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Enough With The Shark Attack Hysteria

James Murphy
by in Trending News on
  • People have been fascinated by–and terrified of–sharks for centuries.
  • Unprovoked shark attacks are rare, fatal attacks even more so.
  • 2018 saw a decline in shark attacks worldwide yet mainstream media hysteria continues.

Every year, SPORTSINSIDER.COM sets a variety of betting odds on shark attacks–worldwide, domestically, locally. This year, the story accompaning these odds featured the ongoing shark attack hysteria gripping Cape Cod as the perfect example of unfounded fear of something with a statistically insignificant risk. Since then, the media hysteria about sharks and the risk of attack around Cape Cod has actually increased.


Last week, I received an email from The Boston Globe with a link to a news story entitled:


My response: ‘you’ve GOT to be kidding’. To be fair, the actual story had a slightly more reasonable headline:


Earlier this year, we wrote this about the Cape Cod shark hysteria:

The current epicenter of shark attack insanity is Cape Cod. You see, ‘The Cape’ saw a whopping two shark attacks last year including one fatality. While anyone with the slightest understanding of math realizes that this is statistically insignificant, some locals have reacted as if the beaches are under siege. Making matters worse, the mainstream media fans these flames of lunacy:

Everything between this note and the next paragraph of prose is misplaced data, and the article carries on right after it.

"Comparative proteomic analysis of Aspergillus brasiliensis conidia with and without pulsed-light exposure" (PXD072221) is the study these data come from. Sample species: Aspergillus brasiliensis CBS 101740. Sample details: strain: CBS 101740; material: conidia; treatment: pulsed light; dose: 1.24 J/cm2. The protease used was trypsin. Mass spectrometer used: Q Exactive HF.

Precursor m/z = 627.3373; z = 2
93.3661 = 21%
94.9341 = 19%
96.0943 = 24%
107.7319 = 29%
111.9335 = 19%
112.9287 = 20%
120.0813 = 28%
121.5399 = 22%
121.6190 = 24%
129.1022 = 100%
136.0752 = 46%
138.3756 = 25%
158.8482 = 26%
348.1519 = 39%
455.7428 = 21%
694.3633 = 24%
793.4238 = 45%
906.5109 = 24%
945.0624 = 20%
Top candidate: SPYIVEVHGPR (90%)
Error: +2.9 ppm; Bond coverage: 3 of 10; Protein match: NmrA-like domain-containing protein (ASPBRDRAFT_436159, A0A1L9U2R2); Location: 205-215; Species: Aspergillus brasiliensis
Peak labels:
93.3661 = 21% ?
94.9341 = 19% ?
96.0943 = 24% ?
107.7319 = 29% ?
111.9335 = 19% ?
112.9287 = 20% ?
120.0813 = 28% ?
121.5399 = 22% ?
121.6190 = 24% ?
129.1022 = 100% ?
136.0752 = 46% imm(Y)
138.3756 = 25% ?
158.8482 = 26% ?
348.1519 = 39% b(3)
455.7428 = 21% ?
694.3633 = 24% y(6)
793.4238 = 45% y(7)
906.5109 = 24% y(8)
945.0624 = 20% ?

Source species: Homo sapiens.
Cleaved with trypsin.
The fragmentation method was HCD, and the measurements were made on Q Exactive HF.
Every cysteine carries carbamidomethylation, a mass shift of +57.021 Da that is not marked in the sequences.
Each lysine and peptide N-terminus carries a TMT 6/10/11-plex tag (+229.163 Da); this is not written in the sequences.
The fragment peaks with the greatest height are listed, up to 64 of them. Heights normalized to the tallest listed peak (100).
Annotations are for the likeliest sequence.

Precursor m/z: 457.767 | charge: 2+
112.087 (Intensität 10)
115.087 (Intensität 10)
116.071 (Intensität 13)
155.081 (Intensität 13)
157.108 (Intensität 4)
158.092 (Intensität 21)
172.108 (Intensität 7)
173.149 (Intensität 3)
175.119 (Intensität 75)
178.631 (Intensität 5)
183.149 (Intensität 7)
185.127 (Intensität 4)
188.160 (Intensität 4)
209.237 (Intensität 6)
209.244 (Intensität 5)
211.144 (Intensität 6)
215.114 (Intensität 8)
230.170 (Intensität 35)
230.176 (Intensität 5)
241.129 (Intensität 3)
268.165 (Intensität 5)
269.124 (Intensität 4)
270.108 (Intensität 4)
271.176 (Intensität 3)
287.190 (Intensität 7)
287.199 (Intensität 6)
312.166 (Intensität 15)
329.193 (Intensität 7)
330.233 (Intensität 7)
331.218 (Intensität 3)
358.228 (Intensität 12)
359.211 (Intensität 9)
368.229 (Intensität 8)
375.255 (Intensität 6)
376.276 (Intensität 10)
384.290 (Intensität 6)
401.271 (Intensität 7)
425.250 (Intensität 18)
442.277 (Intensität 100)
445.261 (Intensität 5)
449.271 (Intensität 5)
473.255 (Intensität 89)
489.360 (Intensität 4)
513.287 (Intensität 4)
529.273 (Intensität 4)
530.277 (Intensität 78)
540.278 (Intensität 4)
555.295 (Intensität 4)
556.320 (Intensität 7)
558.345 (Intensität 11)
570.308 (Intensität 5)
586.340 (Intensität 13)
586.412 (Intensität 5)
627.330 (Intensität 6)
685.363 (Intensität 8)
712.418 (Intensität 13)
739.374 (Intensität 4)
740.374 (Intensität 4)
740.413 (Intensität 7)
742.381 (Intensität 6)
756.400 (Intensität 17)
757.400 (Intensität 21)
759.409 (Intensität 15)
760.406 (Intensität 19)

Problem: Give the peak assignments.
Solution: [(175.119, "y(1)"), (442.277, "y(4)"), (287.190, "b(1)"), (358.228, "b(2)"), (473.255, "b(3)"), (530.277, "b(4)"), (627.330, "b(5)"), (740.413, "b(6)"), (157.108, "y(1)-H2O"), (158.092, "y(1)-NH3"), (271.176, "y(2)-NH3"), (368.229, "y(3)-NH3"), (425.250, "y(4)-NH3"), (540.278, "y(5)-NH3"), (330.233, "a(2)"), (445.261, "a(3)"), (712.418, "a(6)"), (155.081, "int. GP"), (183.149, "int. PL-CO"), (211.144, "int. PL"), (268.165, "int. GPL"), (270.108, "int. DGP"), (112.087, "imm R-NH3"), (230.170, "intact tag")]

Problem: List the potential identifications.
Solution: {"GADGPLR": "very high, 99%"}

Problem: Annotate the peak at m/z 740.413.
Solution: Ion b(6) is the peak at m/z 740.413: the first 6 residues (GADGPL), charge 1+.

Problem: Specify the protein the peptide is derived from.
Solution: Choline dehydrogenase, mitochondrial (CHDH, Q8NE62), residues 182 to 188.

Shark Attacks Overshadow Cape Cod Tourist Season
Cape Cod Communities Taking Action to Prevent Deadly Shark Attacks
Cape Cod Surfers Train to Become Shark Attack First Responders
Shark Fever has Arrived on Cape Cod
As Summer Begins, Specter of Shark Attacks Looms Over Cape Cod
After Shark Attacks, is Cape Cod Ready For Tourist Season?
Why Shark Attacks Could Rise Around the World

So on and so forth. Despite the fact that the International Shark Attack File–one of the more comprehensive data sources on the topic–reports that Massachusetts has had 6 unprovoked shark attacks since 1837 the tone of the local media is that a beach blanket bloodbath is likely for the state. Since the two attacks last year there has been a grand total of…uh…zero…attacks in the Bay State. All the more amazing–the hysterical media reports often cite the International Shark Attack File but seldom bother to read such topics as ‘Shark Attacks in Perspective’:

“Many more people are injured and killed on land while driving to and from the beach than by sharks in the water. Shark attack trauma is also less common than such beach-related injuries as spinal damage, dehydration, jellyfish and stingray stings and sunburn. Indeed, many more sutures are expended on sea shell lacerations of the feet than on shark bites!”